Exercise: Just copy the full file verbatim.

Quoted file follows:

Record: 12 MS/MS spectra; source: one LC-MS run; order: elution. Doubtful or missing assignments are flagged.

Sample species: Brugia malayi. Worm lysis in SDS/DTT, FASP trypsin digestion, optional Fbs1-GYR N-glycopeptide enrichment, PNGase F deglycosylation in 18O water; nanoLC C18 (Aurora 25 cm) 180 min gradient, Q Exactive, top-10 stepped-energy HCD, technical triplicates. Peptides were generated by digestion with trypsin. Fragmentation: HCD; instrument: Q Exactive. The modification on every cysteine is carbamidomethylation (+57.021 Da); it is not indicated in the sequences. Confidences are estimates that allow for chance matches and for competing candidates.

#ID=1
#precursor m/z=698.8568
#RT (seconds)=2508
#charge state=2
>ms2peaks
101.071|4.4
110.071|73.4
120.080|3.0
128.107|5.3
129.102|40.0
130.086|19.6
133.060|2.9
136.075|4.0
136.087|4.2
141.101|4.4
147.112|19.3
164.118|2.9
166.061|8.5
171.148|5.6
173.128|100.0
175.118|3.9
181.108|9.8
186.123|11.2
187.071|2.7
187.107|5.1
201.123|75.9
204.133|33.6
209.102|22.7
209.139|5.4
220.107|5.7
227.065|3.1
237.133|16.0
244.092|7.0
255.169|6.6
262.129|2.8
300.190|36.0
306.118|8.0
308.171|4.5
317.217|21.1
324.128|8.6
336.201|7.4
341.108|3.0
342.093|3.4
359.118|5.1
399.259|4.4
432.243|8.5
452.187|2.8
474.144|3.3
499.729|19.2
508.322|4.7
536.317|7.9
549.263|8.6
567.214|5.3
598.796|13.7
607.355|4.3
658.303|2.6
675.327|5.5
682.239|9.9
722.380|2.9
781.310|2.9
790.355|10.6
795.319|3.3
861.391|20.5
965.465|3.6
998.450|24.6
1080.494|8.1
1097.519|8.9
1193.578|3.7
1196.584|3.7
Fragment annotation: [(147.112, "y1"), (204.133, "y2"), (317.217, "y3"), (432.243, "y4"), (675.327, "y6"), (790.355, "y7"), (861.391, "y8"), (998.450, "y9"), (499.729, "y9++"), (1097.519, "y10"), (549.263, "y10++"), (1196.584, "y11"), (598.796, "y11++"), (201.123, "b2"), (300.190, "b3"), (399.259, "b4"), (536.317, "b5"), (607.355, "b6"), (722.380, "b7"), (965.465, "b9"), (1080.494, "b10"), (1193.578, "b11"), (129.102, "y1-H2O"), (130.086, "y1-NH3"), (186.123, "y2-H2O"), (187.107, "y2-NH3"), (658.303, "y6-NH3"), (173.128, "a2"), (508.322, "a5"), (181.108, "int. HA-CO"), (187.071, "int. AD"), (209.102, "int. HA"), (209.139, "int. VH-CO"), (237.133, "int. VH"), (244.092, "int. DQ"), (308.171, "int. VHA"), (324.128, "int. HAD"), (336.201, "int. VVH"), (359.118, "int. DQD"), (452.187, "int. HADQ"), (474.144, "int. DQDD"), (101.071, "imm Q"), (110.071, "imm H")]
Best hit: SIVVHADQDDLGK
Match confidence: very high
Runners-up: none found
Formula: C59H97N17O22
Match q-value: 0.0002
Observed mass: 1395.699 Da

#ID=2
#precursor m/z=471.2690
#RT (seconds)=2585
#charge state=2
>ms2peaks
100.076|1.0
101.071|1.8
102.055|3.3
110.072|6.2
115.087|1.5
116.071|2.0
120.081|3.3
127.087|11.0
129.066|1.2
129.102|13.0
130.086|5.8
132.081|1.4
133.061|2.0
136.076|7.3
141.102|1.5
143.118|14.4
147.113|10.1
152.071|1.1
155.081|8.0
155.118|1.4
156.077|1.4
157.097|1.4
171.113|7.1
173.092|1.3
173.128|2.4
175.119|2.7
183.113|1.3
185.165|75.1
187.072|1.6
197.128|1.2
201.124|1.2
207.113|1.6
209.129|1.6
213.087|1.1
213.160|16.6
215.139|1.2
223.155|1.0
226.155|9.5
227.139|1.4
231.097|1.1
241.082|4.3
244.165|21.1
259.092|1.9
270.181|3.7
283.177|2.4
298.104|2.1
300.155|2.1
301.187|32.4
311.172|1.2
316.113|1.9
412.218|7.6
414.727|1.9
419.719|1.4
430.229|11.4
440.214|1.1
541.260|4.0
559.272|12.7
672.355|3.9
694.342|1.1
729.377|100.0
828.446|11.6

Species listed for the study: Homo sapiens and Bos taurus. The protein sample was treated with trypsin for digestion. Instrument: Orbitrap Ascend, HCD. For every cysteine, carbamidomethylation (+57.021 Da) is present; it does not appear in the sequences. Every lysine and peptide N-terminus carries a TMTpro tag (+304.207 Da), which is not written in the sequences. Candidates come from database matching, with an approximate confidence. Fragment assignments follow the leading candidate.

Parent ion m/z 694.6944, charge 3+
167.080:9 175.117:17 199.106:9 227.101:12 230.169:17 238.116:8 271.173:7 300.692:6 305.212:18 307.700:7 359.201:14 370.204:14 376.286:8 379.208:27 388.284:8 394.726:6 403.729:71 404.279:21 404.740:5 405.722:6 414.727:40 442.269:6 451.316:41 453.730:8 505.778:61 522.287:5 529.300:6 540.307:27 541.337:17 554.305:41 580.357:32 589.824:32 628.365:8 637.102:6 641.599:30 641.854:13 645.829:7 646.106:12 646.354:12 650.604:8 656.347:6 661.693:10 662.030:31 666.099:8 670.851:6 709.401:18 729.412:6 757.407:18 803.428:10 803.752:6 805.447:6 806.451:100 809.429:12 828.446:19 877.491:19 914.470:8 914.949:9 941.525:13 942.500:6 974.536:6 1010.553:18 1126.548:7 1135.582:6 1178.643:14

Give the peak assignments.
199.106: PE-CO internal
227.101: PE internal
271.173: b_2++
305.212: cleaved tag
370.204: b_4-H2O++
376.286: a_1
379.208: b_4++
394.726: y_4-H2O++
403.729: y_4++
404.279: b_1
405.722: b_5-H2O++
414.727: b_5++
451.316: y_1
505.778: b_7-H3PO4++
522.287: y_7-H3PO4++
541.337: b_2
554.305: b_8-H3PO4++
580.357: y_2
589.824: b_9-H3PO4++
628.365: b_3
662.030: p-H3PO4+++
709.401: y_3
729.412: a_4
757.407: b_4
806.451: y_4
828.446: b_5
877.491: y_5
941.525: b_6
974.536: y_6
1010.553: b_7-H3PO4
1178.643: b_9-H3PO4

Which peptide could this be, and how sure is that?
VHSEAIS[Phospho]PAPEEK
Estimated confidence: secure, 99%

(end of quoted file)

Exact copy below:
Record: 12 MS/MS spectra; source: one LC-MS run; order: elution. Doubtful or missing assignments are flagged.

Sample species: Brugia malayi. Worm lysis in SDS/DTT, FASP trypsin digestion, optional Fbs1-GYR N-glycopeptide enrichment, PNGase F deglycosylation in 18O water; nanoLC C18 (Aurora 25 cm) 180 min gradient, Q Exactive, top-10 stepped-energy HCD, technical triplicates. Peptides were generated by digestion with trypsin. Fragmentation: HCD; instrument: Q Exactive. The modification on every cysteine is carbamidomethylation (+57.021 Da); it is not indicated in the sequences. Confidences are estimates that allow for chance matches and for competing candidates.

#ID=1
#precursor m/z=698.8568
#RT (seconds)=2508
#charge state=2
>ms2peaks
101.071|4.4
110.071|73.4
120.080|3.0
128.107|5.3
129.102|40.0
130.086|19.6
133.060|2.9
136.075|4.0
136.087|4.2
141.101|4.4
147.112|19.3
164.118|2.9
166.061|8.5
171.148|5.6
173.128|100.0
175.118|3.9
181.108|9.8
186.123|11.2
187.071|2.7
187.107|5.1
201.123|75.9
204.133|33.6
209.102|22.7
209.139|5.4
220.107|5.7
227.065|3.1
237.133|16.0
244.092|7.0
255.169|6.6
262.129|2.8
300.190|36.0
306.118|8.0
308.171|4.5
317.217|21.1
324.128|8.6
336.201|7.4
341.108|3.0
342.093|3.4
359.118|5.1
399.259|4.4
432.243|8.5
452.187|2.8
474.144|3.3
499.729|19.2
508.322|4.7
536.317|7.9
549.263|8.6
567.214|5.3
598.796|13.7
607.355|4.3
658.303|2.6
675.327|5.5
682.239|9.9
722.380|2.9
781.310|2.9
790.355|10.6
795.319|3.3
861.391|20.5
965.465|3.6
998.450|24.6
1080.494|8.1
1097.519|8.9
1193.578|3.7
1196.584|3.7
Fragment annotation: [(147.112, "y1"), (204.133, "y2"), (317.217, "y3"), (432.243, "y4"), (675.327, "y6"), (790.355, "y7"), (861.391, "y8"), (998.450, "y9"), (499.729, "y9++"), (1097.519, "y10"), (549.263, "y10++"), (1196.584, "y11"), (598.796, "y11++"), (201.123, "b2"), (300.190, "b3"), (399.259, "b4"), (536.317, "b5"), (607.355, "b6"), (722.380, "b7"), (965.465, "b9"), (1080.494, "b10"), (1193.578, "b11"), (129.102, "y1-H2O"), (130.086, "y1-NH3"), (186.123, "y2-H2O"), (187.107, "y2-NH3"), (658.303, "y6-NH3"), (173.128, "a2"), (508.322, "a5"), (181.108, "int. HA-CO"), (187.071, "int. AD"), (209.102, "int. HA"), (209.139, "int. VH-CO"), (237.133, "int. VH"), (244.092, "int. DQ"), (308.171, "int. VHA"), (324.128, "int. HAD"), (336.201, "int. VVH"), (359.118, "int. DQD"), (452.187, "int. HADQ"), (474.144, "int. DQDD"), (101.071, "imm Q"), (110.071, "imm H")]
Best hit: SIVVHADQDDLGK
Match confidence: very high
Runners-up: none found
Formula: C59H97N17O22
Match q-value: 0.0002
Observed mass: 1395.699 Da

#ID=2
#precursor m/z=471.2690
#RT (seconds)=2585
#charge state=2
>ms2peaks
100.076|1.0
101.071|1.8
102.055|3.3
110.072|6.2
115.087|1.5
116.071|2.0
120.081|3.3
127.087|11.0
129.066|1.2
129.102|13.0
130.086|5.8
132.081|1.4
133.061|2.0
136.076|7.3
141.102|1.5
143.118|14.4
147.113|10.1
152.071|1.1
155.081|8.0
155.118|1.4
156.077|1.4
157.097|1.4
171.113|7.1
173.092|1.3
173.128|2.4
175.119|2.7
183.113|1.3
185.165|75.1
187.072|1.6
197.128|1.2
201.124|1.2
207.113|1.6
209.129|1.6
213.087|1.1
213.160|16.6
215.139|1.2
223.155|1.0
226.155|9.5
227.139|1.4
231.097|1.1
241.082|4.3
244.165|21.1
259.092|1.9
270.181|3.7
283.177|2.4
298.104|2.1
300.155|2.1
301.187|32.4
311.172|1.2
316.113|1.9
412.218|7.6
414.727|1.9
419.719|1.4
430.229|11.4
440.214|1.1
541.260|4.0
559.272|12.7
672.355|3.9
694.342|1.1
729.377|100.0
828.446|11.6

Species listed for the study: Homo sapiens and Bos taurus. The protein sample was treated with trypsin for digestion. Instrument: Orbitrap Ascend, HCD. For every cysteine, carbamidomethylation (+57.021 Da) is present; it does not appear in the sequences. Every lysine and peptide N-terminus carries a TMTpro tag (+304.207 Da), which is not written in the sequences. Candidates come from database matching, with an approximate confidence. Fragment assignments follow the leading candidate.

Parent ion m/z 694.6944, charge 3+
167.080:9 175.117:17 199.106:9 227.101:12 230.169:17 238.116:8 271.173:7 300.692:6 305.212:18 307.700:7 359.201:14 370.204:14 376.286:8 379.208:27 388.284:8 394.726:6 403.729:71 404.279:21 404.740:5 405.722:6 414.727:40 442.269:6 451.316:41 453.730:8 505.778:61 522.287:5 529.300:6 540.307:27 541.337:17 554.305:41 580.357:32 589.824:32 628.365:8 637.102:6 641.599:30 641.854:13 645.829:7 646.106:12 646.354:12 650.604:8 656.347:6 661.693:10 662.030:31 666.099:8 670.851:6 709.401:18 729.412:6 757.407:18 803.428:10 803.752:6 805.447:6 806.451:100 809.429:12 828.446:19 877.491:19 914.470:8 914.949:9 941.525:13 942.500:6 974.536:6 1010.553:18 1126.548:7 1135.582:6 1178.643:14

Give the peak assignments.
199.106: PE-CO internal
227.101: PE internal
271.173: b_2++
305.212: cleaved tag
370.204: b_4-H2O++
376.286: a_1
379.208: b_4++
394.726: y_4-H2O++
403.729: y_4++
404.279: b_1
405.722: b_5-H2O++
414.727: b_5++
451.316: y_1
505.778: b_7-H3PO4++
522.287: y_7-H3PO4++
541.337: b_2
554.305: b_8-H3PO4++
580.357: y_2
589.824: b_9-H3PO4++
628.365: b_3
662.030: p-H3PO4+++
709.401: y_3
729.412: a_4
757.407: b_4
806.451: y_4
828.446: b_5
877.491: y_5
941.525: b_6
974.536: y_6
1010.553: b_7-H3PO4
1178.643: b_9-H3PO4

Which peptide could this be, and how sure is that?
VHSEAIS[Phospho]PAPEEK
Estimated confidence: secure, 99%